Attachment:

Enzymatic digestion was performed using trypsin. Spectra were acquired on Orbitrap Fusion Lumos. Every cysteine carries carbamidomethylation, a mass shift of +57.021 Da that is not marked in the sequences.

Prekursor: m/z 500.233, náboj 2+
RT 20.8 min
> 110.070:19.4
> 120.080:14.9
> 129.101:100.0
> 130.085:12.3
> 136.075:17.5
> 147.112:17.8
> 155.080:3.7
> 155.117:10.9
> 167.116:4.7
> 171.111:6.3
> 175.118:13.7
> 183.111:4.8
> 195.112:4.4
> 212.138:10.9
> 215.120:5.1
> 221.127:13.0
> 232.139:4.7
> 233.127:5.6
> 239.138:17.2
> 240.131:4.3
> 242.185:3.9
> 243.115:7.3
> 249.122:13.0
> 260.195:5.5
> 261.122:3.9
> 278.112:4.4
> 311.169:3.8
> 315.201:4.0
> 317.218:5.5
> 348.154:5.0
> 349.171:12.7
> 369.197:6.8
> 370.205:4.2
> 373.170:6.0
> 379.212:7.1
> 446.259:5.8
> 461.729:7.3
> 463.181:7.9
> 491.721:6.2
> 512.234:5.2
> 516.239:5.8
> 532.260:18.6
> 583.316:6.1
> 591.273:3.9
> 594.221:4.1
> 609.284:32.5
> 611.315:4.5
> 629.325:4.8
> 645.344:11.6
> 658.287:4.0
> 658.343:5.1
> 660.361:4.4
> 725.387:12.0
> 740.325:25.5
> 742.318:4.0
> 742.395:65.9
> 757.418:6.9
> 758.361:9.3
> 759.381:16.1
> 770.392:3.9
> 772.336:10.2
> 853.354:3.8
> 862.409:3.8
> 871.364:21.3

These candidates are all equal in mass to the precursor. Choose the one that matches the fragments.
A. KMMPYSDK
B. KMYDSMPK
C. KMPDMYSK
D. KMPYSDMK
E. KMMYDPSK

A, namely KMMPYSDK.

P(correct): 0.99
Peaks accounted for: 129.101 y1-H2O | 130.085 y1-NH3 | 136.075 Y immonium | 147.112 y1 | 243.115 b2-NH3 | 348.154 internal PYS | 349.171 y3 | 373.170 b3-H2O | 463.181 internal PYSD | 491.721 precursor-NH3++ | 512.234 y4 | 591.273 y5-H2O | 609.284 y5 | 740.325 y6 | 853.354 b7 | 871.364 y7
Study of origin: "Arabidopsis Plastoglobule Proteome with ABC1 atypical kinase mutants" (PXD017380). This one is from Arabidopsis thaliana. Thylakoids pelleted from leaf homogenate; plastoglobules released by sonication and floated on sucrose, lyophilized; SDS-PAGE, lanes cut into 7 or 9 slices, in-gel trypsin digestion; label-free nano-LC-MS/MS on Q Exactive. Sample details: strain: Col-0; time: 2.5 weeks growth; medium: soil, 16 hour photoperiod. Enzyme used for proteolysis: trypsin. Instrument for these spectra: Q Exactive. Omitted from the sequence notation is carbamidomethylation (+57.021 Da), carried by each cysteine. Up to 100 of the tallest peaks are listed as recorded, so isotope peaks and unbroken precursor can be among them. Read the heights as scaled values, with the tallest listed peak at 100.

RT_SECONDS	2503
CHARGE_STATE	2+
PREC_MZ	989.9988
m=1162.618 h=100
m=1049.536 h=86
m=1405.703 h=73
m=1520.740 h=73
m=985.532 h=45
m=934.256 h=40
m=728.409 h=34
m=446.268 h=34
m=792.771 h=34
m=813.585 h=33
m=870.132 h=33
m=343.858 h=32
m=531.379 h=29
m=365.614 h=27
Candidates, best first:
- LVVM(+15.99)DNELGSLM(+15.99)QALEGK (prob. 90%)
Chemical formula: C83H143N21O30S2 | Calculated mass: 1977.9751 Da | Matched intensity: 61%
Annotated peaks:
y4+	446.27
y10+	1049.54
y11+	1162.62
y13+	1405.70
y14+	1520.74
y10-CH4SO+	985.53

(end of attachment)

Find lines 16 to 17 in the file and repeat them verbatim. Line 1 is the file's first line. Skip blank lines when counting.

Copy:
> 195.112:4.4
> 212.138:10.9